Butyrate is a molecule that is extensively studied as a feed additive to improve gut health and animal performance. It also has been described to reduce the expression of colonizing genes in Salmonella. When applied in an in vivo Salmonella challenge model, Van Immerseel and co-workers (2005) demonstrated that a fat matrix-protected butyrate, but not an unprotected butyrate, was able to reduce caecal Salmonella load and shedding.
Hypothesising that the difference in these effects was due to the distinct butyrate release profiles of both products in the gastro-intestinal tract (GIT) tract of animals, investigations were conducted into the relationships between butyrate formulations, the butyrate delivery characteristics in vitro models of different GIT segments, the effect on caecal butyrate concentration in vivo, and the capacity of the different formulations to confer resistance to caecal Salmonella colonization in vivo.
Different formulations of butyrate products, each with a distinct expected release profile, were investigated: uncoated sodium butyrate (‘SB’, absorption in proximal GIT), tributyrin (‘TB’, small intestine), 30% fat-protected butyrateand two prototypes with supposed superior hindgut release, with butyrate embedded in a micro-crystalline wax matrix: one contained 30% butyrate and 70% wax (‘Wax’), while the other was composed of 30% butyrate, 60% wax and 10% soluble potato starch (‘Wax+’). Addition of starch to the wax has a disintegrative effect, making the matrix less resistant, thereby influencing the release rate of butyrate.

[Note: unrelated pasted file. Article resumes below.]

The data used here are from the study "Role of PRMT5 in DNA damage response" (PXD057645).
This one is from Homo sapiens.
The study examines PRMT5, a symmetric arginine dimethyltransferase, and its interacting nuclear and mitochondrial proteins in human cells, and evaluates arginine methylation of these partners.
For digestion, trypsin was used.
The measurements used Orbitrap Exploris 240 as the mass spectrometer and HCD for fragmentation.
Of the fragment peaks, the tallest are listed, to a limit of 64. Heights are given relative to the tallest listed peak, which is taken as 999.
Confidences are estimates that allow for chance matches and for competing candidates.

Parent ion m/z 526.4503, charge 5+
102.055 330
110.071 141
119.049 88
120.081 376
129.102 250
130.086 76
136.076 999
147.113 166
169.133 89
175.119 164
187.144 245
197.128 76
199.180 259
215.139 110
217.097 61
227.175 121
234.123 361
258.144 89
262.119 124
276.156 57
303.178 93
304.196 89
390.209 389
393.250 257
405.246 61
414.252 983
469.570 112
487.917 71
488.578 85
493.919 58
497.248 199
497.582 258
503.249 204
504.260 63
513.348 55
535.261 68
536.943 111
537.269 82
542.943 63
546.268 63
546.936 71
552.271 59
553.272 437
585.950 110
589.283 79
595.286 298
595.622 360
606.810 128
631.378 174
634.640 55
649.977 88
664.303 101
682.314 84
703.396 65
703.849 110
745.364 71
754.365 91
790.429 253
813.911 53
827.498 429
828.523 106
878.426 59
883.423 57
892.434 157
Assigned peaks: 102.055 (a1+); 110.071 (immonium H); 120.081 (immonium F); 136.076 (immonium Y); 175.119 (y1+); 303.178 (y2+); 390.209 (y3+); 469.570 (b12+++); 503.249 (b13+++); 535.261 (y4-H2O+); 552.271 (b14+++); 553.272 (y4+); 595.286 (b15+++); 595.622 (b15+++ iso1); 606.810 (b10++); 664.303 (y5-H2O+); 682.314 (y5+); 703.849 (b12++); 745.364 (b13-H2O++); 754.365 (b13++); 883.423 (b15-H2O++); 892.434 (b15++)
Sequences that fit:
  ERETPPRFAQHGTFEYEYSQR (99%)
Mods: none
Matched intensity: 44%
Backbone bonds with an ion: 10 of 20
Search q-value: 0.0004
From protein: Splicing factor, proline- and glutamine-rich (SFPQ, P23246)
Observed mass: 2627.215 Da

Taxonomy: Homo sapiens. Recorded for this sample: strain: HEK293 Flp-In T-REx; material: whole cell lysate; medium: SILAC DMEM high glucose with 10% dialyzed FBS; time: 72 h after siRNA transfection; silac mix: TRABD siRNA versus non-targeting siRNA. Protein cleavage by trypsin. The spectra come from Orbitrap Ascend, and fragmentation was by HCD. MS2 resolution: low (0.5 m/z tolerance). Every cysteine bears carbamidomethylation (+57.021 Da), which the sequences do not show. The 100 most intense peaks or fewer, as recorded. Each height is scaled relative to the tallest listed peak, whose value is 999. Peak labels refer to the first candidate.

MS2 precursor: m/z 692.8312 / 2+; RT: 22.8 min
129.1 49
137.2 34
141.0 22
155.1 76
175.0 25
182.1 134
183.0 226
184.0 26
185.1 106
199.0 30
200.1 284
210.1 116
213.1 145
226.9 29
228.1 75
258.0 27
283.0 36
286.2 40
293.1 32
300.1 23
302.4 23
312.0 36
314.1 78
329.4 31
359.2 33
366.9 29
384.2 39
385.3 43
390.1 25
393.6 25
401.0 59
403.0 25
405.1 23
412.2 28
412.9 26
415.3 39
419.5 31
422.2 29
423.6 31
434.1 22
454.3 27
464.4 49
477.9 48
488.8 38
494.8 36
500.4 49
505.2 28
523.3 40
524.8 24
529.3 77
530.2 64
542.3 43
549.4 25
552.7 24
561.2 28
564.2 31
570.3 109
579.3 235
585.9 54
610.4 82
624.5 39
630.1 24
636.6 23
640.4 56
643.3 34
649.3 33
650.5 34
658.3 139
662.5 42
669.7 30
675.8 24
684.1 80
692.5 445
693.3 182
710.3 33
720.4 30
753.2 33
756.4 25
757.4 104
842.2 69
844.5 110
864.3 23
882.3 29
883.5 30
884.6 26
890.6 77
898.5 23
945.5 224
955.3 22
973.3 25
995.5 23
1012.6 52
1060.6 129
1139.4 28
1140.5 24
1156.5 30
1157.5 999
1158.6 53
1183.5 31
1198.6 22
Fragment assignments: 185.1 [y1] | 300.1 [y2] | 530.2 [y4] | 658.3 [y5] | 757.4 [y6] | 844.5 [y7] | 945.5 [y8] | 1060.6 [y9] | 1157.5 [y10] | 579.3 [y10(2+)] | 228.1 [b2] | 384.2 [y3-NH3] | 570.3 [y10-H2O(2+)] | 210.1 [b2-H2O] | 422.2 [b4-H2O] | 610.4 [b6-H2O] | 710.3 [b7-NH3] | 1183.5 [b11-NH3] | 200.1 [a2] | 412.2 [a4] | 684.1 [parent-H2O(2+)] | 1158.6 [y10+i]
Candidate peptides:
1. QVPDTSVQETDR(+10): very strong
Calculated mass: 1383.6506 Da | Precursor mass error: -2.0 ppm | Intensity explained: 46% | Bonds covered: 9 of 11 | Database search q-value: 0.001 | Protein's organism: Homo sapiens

After differences in butyrate release characteristics were confirmed in the in vitro models (data not shown), two in vivo trials were conducted. The first trial was set up to screen all the butyrate formulations. One pen of 20 animals was allocated to each of the 6 dietary treatments. The second trial was used to confirm the performance effects of the products that yielded the best results in the first trial. Two pens of 20 animals were allocated to 3 treatments: negative control, FPB, and Wax. These feed additives were included in the diets at 3 g of butyrate per kg of feed.
In each experiment, 17-day-old broilers where orally infected with 105 CFU of S. Enteritidis phage type 4 strain 147. Four days post-infection, birds were euthanised and caecal content was analysed for short-chain fatty acid (SCFA) concentrations and for Salmonellaload. For SCFA quantification, acetate, propionate and butyrate were extracted with diethyl-ether and analyzed on a gas chromatograph coupled with a flame-ionization detector. Bacterial analysis was performed by homogenising the caecal samples and plating a ten-fold dilution series on streptomycin-supplemented XLD plates.
After incubation overnight at 37 °C, the number of colonies was determined and numbers of CFU/g calculated. Samples that were negative after direct plating were enriched in BGT broth at 37 °C overnight and plated. When found to be positive after this step, these samples were presumed to have 83 CFU/g (detection limit of direct plating).